Compare this to the Royal Melbourne Hospital in 1990... 700 beds and a staff of 670 nurses, excluding administration and education.

Acting under such adverse conditions, these ladies proved themselves to be of awesome dedication, courage and spirit, and truly professional.

It was said …'Your qualifications as a nurse must include - Gentleness, Cleanliness, Truthfulness, Observation, Order, Courage and Coolness, Tact'

“I pledge myself loyally to serve my King and Country and to maintain the honour and efficiency of the Australian Army Nursing Service. I will do all in my power to alleviate the suffering of the sick and wounded, sparing no effort to bring them comfort of body and peace of mind. I will work in unity and comradeship with my fellow nurses. I will be ready to give assistance to those in need of my help, and will abstain from any action which may bring sorrow and suffering to others. At all times I will endeavour to uphold the highest traditions of Womanhood and of the Profession of which I am Part.”

Constance embarked with the unit Nurses (July 1915 - Nov 19-18) from Adelaide, South Australia on board a royal mail steamer RMS Khiva on the 31st of May 1917 and served in Bombay, India where conditions were awful. She was probably based at Deolali which was a British Army camp 150 miles north-east of Bombay.

Between 1916 and 1919 more than 500 AANS nurses served in British hospitals in India, where their patients included hundreds of Turkish prisoners of war and wounded British troops. The nurses found the tropical monsoonal climate debilitating.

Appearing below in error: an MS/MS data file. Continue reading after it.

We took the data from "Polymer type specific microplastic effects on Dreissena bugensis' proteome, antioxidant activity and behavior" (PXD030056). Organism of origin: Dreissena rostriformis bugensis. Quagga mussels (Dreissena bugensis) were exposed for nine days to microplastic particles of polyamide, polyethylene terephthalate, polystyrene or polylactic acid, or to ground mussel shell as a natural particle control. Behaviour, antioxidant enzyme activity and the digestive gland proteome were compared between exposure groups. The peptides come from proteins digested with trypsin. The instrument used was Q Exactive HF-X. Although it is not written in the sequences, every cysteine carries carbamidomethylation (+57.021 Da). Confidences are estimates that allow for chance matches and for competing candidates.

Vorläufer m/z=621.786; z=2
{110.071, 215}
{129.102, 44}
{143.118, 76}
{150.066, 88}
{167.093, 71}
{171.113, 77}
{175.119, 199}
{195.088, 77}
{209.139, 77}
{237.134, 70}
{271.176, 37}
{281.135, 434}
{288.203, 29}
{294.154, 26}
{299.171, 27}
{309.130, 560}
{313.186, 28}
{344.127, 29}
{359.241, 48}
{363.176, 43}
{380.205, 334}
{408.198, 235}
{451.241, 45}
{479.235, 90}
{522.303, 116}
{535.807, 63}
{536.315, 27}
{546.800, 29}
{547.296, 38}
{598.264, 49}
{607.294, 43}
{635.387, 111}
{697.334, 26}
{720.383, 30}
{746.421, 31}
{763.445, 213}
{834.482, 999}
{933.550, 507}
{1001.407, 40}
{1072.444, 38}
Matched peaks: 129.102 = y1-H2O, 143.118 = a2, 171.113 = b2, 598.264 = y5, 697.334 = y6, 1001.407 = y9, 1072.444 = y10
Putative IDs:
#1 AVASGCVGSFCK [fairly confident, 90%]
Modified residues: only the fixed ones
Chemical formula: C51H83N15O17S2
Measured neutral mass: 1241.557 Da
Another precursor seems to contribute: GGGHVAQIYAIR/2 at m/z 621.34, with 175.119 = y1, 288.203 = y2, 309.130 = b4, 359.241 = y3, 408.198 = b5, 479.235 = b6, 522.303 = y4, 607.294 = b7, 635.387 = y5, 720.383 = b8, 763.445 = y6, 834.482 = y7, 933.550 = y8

“English nurses could not stand the heat and cholera … that is why they have sent Australians.” Sister Jessie Tomlins

Constance married Leonard Collins William Fradd on the 10th October 1918 in St Thomas Cathedral, Bombay, India. Captain Leonard Fradd, 6th South Lancashire Regiment, was attached to the 4th Reforms Battalion, in Bangalore India. Constance resigned on the 12th October 1918 due to marriage.

For the next 45 years Constance is found in shipping records travelling by sea to London, England and Durban, South Africa right up until aged 64 where she was recorded as having lived in Kadina, South Australia. It is not known whether any children were issued from this marriage.

Constance died on the 26th November 1972 aged 82 years and is buried in the North Road Anglican Cemetery, St Kilda, Melbourne, Victoria.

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Daughter of Sidney Stuart SANDERS and Sarah Susannah (nee PEEK) of Kangaroo Island, South Australia

Discharged in 1918 due to Marriage

"SANDERS—FRADD.— The engagement is announced of Sister Constance Dalmorton, youngest daughter of Sidney Stuart Sanders, Esq., to Captain Leonard Colin Fradd, 6th South Lancashire Regiment, at present attached 4th Reforms Battalion, Bangalore, India." - from the Adelaide Register 24 Oct 1918 (